It’s best to book in a consultation with a qualified professional to determine whether skin barrier function is an issue for you, and just how badly impaired it may be. The good news is, with the right care it can be restored and the skin can be in a much happier place. The skin has an amazing ability to restore itself.
So now we’ve covered what not to do, how can you take better care of your skin’s barrier function?
The very first step to support and repair a comprised barrier is elimination. Get rid of anything you’re doing that’s listed above in the first instance to stop what’s triggering irritation and causing corrosion in its tracks.
– Hydrafacial – This is a very popular treatment in many clinics and salons. It is great for brightening and giving the skin a glow HOWEVER if your barrier function is compromised this will be your worst nightmare of a treatment. The skin might feel good for the first 24 hours, however following this your skin is likely to feel dry and sensitive.
– Microdermabrasion – Even though the skin might feel it needs a good exfoliation, the skin needs some care and kindness before jumping into these types of treatments.
– Spa facials with highly fragranced products – Even though some of the formulations might feel very creamy and nourishing, there is likely to be too many irritants which really won’t help.
– LED – This is non-invasive, stimulates collagen production, reduces inflammation and will help heal the skin.
– Specific skin peels – I know this might sound counter-intuitive, however some brands such clinical grade skincare brands using specific acids in well balanced PH levels and percentages can be really supportive.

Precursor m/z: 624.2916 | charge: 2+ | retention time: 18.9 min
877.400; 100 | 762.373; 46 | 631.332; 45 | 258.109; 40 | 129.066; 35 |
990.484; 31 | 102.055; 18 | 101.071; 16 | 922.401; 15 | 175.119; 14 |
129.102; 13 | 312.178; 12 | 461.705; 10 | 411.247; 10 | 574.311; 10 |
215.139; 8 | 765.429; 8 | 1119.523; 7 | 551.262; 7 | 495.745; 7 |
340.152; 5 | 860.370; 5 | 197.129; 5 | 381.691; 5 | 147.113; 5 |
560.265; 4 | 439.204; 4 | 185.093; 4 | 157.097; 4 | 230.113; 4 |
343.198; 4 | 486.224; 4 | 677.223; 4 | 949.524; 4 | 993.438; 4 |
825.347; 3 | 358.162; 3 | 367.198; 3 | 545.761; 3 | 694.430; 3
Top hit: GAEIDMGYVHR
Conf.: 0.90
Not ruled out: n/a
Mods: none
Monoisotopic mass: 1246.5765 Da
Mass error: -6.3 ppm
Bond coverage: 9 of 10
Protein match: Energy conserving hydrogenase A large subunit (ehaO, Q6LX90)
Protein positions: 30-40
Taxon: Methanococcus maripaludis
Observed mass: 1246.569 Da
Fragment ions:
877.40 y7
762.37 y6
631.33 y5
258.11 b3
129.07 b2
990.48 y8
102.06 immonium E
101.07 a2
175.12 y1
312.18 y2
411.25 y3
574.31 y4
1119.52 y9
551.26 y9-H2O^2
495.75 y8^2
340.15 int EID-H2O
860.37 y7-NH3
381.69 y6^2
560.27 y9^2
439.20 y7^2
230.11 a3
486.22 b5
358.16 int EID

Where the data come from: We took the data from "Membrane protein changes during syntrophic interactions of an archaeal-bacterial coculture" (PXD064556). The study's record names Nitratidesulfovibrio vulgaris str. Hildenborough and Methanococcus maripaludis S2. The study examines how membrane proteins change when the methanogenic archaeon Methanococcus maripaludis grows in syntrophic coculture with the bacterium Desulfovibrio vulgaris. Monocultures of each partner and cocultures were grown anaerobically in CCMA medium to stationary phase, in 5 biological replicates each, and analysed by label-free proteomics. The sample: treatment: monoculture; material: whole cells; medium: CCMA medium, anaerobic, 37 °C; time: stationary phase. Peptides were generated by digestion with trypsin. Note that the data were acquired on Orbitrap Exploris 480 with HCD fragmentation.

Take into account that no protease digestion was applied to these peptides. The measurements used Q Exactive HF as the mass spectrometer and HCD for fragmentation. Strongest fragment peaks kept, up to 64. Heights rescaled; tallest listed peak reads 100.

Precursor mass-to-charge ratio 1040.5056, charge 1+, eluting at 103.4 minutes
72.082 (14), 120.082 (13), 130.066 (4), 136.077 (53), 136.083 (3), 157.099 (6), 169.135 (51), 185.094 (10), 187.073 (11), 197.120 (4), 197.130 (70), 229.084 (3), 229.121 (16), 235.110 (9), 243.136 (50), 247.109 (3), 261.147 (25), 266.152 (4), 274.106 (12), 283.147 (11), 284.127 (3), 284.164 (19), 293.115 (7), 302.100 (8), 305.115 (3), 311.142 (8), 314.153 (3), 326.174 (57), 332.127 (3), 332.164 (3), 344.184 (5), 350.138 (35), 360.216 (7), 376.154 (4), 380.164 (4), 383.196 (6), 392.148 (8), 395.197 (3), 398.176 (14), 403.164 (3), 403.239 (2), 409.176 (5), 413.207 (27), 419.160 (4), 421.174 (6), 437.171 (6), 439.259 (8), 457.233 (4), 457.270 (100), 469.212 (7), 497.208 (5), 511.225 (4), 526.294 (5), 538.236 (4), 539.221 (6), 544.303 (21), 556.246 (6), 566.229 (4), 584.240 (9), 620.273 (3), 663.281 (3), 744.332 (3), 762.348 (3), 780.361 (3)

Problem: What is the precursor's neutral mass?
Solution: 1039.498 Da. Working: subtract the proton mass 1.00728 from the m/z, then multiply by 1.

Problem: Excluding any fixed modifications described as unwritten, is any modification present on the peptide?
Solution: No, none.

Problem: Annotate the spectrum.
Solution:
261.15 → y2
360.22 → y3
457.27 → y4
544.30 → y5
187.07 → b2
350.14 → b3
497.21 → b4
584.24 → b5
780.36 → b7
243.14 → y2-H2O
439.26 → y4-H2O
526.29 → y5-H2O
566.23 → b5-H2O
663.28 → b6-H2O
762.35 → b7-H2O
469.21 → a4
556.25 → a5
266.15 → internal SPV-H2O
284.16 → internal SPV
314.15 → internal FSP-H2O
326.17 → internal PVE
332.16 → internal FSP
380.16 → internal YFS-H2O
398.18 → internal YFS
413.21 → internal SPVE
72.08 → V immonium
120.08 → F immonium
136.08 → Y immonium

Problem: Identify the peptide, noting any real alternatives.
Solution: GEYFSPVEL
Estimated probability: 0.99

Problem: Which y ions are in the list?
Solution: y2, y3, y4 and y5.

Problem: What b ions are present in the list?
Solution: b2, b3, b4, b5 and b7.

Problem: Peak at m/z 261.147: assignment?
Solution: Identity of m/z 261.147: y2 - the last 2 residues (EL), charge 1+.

– Bespoke facial treatments with a trained facialist – This is where a variety of specialised brands and technology will be used to support, nourish and treat the skin.
Remember, prevention is better than cure, so even if you’re not seeing symptoms of impaired barrier function be sure to protect your skin in the following ways.
– Eat a healthy diet: Glowing skin starts within. I cannot stress enough the importance of a good diet, which is rich in good healthy oils. Incorporate fresh, whole foods in the form of leafy greens, nuts, seeds, eggs, fish and avocado for a healthy daily dose of EFAs, vitamins and minerals.
– Wear SPF: UV rays compromise the skin’s barrier function, so be sure to protect your skin from the sun every single day with a good quality, non-irritating SPF 30 and above
– Don’t over-do at home acids. Everything in balance
– Just because a cream is rich and creamy doesn’t mean its going to fix your barrier, it’s often more complex than that.
Many cosmetic brands are now taking a more supportive approach to skincare and jumping on protecting skin barrier function, which is great to see. Be sure to check their credentials, ingredients and claims before deciding which products are best for you – and speak to a professional if you need support.
To be totally honest I often try new brands, products and treatments and from time to time I need to put my skin on a restoring program as my own barrier function is messed with, so please be reassured the skin does heal with the right care.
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(please email for orders this is a clinic only product)